noble Doctor character. Too many writers have taken the joy out of the Doctor character in this way.
Now that we have established the ground rules and have explored the traditional role of the companion character and how and why it has changed, let us now look at why have writers and producers chosen to kill certain ones. To do this, we must travel back in time to the heady days of William Hartnell's First Doctor, when the series was new and the future was bright even 'if' it was in black and white.
The year was 1965. 'Doctor Who' was beginning to establish the foot-hold into the British public
consciousness that would eventually see it grow to become a mainstay on BBC One. Now in its third
season, the series had already flexed its creative muscles, successfully alternating historical
stories with those set in the future, expanding to please audiences who preferred one or the other,
if not both. 'Dalekmania' had hit and the dreaded Daleks were set to make a triumphant return in an
epic storyline that would dominate this season and be a ratings hit. The ground work for this had
begun in the second episode, 'Mission To The Unknown', which would serve as a 'prequel story', the
plot elements of this flowing into 'The Daleks Masterplan'.
Sandwiched between these two episodes was another, an historical story that served several functions.
First, to reduce the set design budget of the season as a whole, in order to ensure proper allocation of funds went to the Dalek epic, as this story was set in ancient Greece and did not require
expensive costumes or futuristic props.
Second, to write-out the companion character Vikki, who many saw for what she was intended to be to begin with, a watered-down replacement for the departed Susan.
Third, to introduce a new companion character, once more a female, only this time, with an important
element attached; a companion from the far distant past who was created to visually remind the
audience of the vast scope of time and space to which the Doctor was able to traverse.
While modern and cynical fans and audiences alike could speak to the portend of doom it would be to
introduce such a character, to which even modern electricity would be akin to magic let alone a
TARDIS, the production staff at the time perhaps could be forgiven for not understanding the long term adverse implications that the character of Katarina, handmaiden to a Trojan prophetess, would be.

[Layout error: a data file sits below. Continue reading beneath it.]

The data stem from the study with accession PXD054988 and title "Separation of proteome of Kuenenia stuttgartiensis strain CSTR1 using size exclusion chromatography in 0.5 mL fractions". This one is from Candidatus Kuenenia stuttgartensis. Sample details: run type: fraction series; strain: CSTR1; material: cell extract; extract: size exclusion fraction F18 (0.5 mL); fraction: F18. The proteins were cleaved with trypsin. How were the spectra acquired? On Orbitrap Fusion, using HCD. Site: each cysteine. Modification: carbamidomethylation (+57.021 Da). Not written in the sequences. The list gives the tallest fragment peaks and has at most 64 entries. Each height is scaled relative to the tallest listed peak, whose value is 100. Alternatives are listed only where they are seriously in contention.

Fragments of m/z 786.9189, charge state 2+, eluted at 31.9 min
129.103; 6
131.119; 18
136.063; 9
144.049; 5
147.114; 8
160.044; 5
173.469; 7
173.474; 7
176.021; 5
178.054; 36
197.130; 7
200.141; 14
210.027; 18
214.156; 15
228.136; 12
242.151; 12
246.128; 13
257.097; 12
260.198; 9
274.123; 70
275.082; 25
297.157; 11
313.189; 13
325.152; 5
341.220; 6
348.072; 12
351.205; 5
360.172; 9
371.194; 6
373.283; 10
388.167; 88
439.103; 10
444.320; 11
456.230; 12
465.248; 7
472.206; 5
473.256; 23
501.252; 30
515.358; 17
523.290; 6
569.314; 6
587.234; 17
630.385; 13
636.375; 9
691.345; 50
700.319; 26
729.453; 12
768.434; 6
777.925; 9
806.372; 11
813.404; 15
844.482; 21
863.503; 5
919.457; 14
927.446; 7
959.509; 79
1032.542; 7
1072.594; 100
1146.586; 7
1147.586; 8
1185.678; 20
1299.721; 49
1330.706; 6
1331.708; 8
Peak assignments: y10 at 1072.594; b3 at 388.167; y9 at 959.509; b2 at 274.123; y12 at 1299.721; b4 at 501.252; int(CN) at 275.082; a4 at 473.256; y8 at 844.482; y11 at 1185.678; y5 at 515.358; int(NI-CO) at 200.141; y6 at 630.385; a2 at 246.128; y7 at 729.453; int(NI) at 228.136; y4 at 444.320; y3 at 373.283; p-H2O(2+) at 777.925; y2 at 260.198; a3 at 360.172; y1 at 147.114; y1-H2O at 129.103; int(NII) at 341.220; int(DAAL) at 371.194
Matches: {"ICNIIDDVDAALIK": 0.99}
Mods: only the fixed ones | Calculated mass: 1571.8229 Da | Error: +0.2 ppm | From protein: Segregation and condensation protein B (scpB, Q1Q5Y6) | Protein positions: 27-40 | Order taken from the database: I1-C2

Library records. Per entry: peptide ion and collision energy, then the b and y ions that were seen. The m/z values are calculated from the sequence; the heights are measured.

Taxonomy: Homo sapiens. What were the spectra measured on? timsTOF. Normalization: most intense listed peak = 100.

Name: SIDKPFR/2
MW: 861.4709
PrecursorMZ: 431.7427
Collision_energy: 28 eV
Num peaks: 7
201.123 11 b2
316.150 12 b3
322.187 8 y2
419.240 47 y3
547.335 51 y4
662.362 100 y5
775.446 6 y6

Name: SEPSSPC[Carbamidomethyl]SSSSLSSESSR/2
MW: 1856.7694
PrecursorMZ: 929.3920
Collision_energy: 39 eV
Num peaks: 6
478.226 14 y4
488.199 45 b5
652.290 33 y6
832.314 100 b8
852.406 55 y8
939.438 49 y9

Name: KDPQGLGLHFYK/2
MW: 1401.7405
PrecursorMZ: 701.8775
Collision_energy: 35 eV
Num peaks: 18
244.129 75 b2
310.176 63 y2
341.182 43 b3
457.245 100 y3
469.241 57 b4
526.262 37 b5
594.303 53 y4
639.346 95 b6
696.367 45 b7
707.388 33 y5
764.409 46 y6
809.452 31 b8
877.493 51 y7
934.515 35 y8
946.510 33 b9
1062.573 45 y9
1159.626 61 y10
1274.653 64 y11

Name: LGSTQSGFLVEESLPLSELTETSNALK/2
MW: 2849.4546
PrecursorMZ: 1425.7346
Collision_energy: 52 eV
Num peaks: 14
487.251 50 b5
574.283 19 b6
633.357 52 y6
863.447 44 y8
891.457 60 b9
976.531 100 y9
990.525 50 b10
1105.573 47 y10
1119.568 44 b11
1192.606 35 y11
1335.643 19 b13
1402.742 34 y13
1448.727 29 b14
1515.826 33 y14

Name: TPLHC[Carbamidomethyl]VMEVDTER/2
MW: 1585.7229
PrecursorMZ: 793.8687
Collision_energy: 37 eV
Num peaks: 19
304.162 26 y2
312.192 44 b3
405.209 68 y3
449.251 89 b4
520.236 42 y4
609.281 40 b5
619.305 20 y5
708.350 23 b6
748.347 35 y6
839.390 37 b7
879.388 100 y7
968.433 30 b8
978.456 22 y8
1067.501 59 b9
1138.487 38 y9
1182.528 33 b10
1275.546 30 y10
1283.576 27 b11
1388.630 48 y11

Nevertheless, 'The Myth Makers', itself a rather bland and nondescript episode in a season full of
the highest highs and the lowest lows, will always be recalled for introducing this little-known
Played by Adreinne Hill, Katarina found herself aboard the TARDIS when she assisted the grievously
wounded Steven, spiriting him away from the historical battle that waged around them. Immediately
attempting to quantify her experience inside the TARDIS and traveling through time and space in ways her primitive mindset could understand, she equated the Doctor to a god from the pantheon of Greek gods, and rationalized the TARDIS as his great cabinet, to which she was traveling through spirit worlds. Uneasy with the arrangement to begin with, the Doctor gently chided her for her belief
system, though eventually he decided against debating it, as to do so would open up a can of worms.
It is here, in Katarina's lack of understanding that the genesis of her ultimate undoing begins. As
noted, the pitfalls of introducing a character that simply cannot come to terms physically,
emotionally, and rationally with the very underpinnings of the series itself, that of individuals
traveling through time and space in a time machine, 'should' have been apparent to all involved, and
yet somehow were not. Objections 'should' have been raised at the scripting stage, long before
Katarina made her actual on-screen debut. They were not. Instead, blinded by the need to forge on
with a new female companion as the series had done for the previous two years, the production team
simply made a mistake. Fortunately for them, a loophole was just around the corner. A loophole from
Skaro, that would provide the most efficient jumping-off point for Katarina. A loophole called the
While not billed as a companion as such in the media of the day, Katarina 'was' intended to continue
as a companion, though for how long is a matter of debate. At the time, 'Doctor Who' operated very
much on a skin-of-the-teeth mentality, and this was reflected in the manner in which companions were selected and cast. Unlike the modern series it would become, with long-running story arcs, in-dept character exploration, and reoccurring themes, the series of the 1960's was still quite new and was never really assured of its place in the corporate BBC's hearts and minds. As such, it adopted an
unofficial 'wait and see' approach, and this bled into the way in which companions were casted beyond the first three.
The actor and actresses behind the characters of Susan, Ian, and Barbara, being the first companions
ever in series history, were each given contracts reflective of the time; again, though not billed as
such in the credits, this trio were more akin to 'co-stars' than companions, as the original series
formatting intentionally featured an ad hoc 'family' consisting of the Doctor, his granddaughter, and
her two former school teachers. This meant that they were given more money, more storylines devoted to their characters, and more behind-the-scenes consideration than most of those who came after them.
By the time they all departed, the companion character grew closer to what it would be as the series
progressed; an easily replaceable, short-term friend for the Doctor and the person or persons he